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Saturday, September 19, 2020

Hardeep Singh Puri: By Diwali, we should be getting a bulk of our air traffic back in form

International flights resume: The figure (of domestic passengers) yesterday (August 24) was 98,800, so we have already reached 33 per cent of pre-Covid numbers. We are increasing domestic passengers at the rate of 5,000 a week, said Hardeep Singh Puri.

By: Express News Service | New Delhi | Updated: August 31, 2020 1:31:33 pm
flights, international flights, hardeep singh puri, hardeep singh puri idea exchange, hardeep singh puri on international flights, international flights from india, international flights news, international flights india news, international flights resume india, international flights resume in india, international flights resume from india, flights resume india, international flights resume indiaMinister of State for Civil Aviation (Independent Charge) Hardeep Singh Puri. (File)

The Union minister explains why despite air bubbles, travel is not happening as freely as was expected, details the measures they are taking to help the troubled aviation sector, and denies any financial crunch for Central Vista project. The session was moderated by National Business Editor Anil Sasi

HARDEEP SINGH PURI: The figure (of domestic passengers) yesterday (August 24) was 98,800, so we have already reached 33 per cent of pre-Covid numbers. We are increasing domestic passengers at the rate of 5,000 a week. With Mumbai hopefully having Covid numbers under control, I’m hoping that after the Ganesh Chaturthi celebrations, we will open up Mumbai more; Bengaluru, Kolkata will be a little less sporadic. We will be looking to touch the 50 per cent mark before too long… By Diwali (November 14), we should be getting a bulk of our civil aviation traffic back in form.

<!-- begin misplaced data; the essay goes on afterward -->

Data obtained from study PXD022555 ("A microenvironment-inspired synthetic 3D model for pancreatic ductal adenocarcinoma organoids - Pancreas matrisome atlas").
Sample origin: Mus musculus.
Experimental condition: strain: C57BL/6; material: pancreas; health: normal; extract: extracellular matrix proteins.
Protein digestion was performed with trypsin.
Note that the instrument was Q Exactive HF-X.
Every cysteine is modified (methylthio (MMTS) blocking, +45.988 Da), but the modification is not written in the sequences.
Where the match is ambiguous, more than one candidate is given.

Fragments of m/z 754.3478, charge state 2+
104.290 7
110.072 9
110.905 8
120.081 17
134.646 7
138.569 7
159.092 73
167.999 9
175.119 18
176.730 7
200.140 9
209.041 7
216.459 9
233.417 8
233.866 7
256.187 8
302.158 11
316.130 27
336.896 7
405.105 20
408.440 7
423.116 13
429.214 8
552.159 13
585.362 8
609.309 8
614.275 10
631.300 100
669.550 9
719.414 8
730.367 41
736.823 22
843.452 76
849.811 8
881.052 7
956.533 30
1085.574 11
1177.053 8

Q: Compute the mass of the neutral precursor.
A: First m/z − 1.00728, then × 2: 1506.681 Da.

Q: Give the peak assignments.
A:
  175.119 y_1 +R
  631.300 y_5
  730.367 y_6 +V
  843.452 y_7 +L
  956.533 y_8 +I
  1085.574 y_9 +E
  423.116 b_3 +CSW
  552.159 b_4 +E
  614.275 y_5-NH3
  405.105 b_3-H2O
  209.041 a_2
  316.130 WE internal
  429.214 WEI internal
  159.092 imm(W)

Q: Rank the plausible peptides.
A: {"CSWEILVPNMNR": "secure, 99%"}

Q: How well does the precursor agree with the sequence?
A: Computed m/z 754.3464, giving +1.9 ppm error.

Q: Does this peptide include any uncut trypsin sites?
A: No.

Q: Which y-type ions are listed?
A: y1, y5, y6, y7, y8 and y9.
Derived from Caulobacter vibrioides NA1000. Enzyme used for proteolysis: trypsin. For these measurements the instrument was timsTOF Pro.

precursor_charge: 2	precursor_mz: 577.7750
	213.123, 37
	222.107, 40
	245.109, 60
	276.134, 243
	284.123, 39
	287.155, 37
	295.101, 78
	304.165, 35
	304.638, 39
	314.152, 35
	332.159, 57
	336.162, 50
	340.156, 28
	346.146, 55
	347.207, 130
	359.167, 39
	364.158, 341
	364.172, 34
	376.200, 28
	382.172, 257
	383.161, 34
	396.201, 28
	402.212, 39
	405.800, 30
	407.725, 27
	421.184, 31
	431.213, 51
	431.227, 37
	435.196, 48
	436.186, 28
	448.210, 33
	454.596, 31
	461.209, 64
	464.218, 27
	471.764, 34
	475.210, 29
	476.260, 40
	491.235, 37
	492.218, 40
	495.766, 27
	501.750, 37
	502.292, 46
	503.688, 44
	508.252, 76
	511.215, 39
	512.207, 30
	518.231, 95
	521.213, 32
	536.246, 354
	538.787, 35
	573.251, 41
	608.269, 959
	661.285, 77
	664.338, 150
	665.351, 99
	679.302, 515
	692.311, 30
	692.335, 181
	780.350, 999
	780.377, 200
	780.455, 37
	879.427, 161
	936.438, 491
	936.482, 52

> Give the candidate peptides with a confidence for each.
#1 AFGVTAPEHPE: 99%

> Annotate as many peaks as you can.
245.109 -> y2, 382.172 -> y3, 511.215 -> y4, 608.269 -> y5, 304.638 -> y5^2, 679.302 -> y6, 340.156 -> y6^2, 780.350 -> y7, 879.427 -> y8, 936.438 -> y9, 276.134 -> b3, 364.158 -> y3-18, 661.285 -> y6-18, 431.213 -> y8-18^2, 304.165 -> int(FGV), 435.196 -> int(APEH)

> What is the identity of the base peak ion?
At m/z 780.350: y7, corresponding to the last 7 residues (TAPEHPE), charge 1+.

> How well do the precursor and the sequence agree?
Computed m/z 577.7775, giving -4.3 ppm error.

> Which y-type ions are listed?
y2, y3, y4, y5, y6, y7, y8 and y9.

ANIL SASI: With the coronavirus spreading in slum pockets in Mumbai and parts of Delhi, is there now a renewed urgency to undertake redevelopment of these parts in cities?

I think the pandemic has renewed our commitment to accelerating the delivery on these projects. This includes the Pradhan Mantri Awas Yojana under which in situ slum rehabilitation is one of the four verticals. Now, let me answer your question by actually turning it around. Supposing we did not have the interventions of the Prime Minister’s flagship programmes — the Swachh Bharat Mission, the Pradhan Mantri Awas Yojana, AMRUT (Atal Mission for Rejuvenation and Urban Transformation), the Smart City Mission — how would we have fared during the pandemic? The Swachhata campaign has been the most important among these schemes.